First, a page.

THE BOMBAST STORY

Marked by our engagement with the modernist legacy, the Bombast product line could best be understood as the material trace of what is in many ways a very personal learning curve. Suffice it to say that when we began in this business, we were too young and too inexperienced to know that our dream — participation in a global design culture — was “impossible” from the relative isolation that is our Vancouver home. That we are still at it remains a function of our unwillingness to accept the obvious.

Over and against a globalized system of design and manufacture that has relegated most of us to the status of mere consumer, we have attempted to assert the value of our own experience. In a world dominated by the mediated image, by global capital that has little interest or sensitivity to the particulars of local experience, Bombast is about bringing the great world closer (by engaging with History) while simultaneously asserting the textures and experience of our own lives.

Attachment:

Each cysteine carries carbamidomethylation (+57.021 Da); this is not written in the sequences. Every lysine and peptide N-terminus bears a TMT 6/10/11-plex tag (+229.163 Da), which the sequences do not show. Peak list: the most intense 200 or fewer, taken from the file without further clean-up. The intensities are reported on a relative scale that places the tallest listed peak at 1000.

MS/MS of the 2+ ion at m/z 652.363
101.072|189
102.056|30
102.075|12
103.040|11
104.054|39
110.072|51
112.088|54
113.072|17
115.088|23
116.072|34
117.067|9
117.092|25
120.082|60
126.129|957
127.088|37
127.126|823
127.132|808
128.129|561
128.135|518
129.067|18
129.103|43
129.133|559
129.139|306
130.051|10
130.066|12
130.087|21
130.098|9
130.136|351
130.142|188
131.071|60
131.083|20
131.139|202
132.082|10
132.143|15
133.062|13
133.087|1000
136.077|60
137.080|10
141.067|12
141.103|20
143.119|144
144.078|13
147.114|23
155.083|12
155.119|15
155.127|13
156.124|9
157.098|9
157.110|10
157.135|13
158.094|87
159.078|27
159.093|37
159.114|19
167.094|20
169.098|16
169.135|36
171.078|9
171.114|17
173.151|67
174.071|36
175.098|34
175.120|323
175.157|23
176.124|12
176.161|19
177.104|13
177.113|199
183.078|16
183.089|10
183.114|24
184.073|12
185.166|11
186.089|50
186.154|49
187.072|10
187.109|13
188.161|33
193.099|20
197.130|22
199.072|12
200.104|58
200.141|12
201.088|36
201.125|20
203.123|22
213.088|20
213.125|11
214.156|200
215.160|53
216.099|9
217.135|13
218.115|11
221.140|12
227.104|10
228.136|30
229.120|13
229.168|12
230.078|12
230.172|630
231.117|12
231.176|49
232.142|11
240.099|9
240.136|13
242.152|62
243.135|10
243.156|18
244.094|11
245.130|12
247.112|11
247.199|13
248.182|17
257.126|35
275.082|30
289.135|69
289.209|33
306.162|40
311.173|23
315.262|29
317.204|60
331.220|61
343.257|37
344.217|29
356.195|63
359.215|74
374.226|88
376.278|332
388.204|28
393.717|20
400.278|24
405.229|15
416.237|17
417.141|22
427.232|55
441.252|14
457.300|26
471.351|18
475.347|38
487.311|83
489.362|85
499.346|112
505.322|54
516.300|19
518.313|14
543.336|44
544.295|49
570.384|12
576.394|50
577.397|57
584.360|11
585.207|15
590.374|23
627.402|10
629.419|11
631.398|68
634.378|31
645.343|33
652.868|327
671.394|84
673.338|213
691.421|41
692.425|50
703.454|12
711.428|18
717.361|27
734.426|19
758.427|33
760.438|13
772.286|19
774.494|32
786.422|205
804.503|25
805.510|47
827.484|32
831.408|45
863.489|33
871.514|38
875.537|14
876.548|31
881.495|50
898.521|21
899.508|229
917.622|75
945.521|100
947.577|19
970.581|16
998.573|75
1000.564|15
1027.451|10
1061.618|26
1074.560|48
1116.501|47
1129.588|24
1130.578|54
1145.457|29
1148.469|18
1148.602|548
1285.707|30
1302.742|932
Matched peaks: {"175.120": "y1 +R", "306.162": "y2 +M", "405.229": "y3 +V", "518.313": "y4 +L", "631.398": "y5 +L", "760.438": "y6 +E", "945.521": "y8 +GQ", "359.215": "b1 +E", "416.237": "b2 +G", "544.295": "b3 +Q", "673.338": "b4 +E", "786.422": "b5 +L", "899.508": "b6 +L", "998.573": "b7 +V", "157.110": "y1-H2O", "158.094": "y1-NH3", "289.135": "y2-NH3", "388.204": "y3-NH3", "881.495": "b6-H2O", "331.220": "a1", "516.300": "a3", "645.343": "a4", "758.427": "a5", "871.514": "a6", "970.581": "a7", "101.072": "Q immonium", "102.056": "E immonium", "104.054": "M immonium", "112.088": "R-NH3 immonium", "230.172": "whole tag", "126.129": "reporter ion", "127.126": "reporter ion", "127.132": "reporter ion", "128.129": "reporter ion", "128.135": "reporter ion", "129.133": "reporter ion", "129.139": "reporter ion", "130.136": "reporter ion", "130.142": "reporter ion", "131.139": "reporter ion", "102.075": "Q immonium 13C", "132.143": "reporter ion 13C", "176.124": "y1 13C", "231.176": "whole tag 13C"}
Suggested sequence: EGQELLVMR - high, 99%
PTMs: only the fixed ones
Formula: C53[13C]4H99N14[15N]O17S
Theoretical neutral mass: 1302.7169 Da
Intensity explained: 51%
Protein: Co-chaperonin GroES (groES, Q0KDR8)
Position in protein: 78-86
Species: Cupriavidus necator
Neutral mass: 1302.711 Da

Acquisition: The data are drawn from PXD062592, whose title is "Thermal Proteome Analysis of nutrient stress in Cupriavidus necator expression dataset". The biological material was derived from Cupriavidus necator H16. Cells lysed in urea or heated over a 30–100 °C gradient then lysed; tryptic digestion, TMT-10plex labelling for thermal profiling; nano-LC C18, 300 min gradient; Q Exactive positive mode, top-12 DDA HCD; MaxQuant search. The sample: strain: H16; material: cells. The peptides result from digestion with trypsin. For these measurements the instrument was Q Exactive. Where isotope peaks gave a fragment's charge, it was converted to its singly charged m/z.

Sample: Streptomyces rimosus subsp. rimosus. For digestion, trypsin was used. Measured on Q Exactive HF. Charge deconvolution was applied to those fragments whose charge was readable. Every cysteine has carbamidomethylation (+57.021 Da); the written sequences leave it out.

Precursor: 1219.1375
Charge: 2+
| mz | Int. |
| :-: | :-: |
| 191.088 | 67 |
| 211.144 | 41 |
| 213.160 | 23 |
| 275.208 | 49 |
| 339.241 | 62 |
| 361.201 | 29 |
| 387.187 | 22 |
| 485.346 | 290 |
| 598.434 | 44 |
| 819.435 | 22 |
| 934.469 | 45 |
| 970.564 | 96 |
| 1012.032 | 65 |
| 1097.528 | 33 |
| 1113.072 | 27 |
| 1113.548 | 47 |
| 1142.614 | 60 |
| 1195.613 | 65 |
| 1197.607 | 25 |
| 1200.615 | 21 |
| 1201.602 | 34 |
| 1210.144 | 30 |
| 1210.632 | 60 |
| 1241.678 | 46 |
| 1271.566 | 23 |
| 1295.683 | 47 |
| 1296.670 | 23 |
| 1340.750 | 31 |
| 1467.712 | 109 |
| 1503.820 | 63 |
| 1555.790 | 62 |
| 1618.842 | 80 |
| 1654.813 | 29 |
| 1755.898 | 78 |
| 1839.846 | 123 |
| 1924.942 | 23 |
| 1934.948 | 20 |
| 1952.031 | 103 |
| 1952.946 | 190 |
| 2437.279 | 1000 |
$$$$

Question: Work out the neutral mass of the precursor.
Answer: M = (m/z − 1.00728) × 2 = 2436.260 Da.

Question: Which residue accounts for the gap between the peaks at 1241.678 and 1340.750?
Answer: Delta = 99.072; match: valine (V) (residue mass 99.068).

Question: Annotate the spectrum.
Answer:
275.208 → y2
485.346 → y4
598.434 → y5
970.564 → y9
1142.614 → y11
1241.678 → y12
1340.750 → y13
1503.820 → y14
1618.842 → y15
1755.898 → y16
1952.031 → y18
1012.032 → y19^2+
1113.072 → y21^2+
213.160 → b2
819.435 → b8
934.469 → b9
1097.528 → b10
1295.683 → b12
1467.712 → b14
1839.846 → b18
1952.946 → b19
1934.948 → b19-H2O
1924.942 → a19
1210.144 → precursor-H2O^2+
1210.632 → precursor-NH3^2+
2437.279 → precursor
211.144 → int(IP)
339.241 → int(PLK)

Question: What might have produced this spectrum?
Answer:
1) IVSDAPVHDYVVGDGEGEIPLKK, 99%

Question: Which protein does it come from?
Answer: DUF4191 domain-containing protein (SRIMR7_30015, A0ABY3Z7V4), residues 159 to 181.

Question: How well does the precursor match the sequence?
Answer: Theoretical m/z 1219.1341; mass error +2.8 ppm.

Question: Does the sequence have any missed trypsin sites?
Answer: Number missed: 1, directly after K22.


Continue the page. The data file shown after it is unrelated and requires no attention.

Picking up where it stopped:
Which might just be a bombastic way of saying we make things for use in a cultural/social context where making is not the primary concern of our fellow citizens.

Our challenge has been to work against the obvious trends in the North American marketplace — by which we mean the shift towards off-shore, volume producers for a mass market characterized by increasingly anonymous, increasingly placeless, consumers. To survive in such a context, we have had to partner with other, like-minded, producers; we have had to conjure up, out of the relatively “thin” ground that is Canadian design history, a “pre-text” for our own production. Through it all we remain committed to the idea that it matters that the objects in our lives tell meaningful stories.


Picture left: BOMBAST’s Riemerschmid sofa in Canada House, London.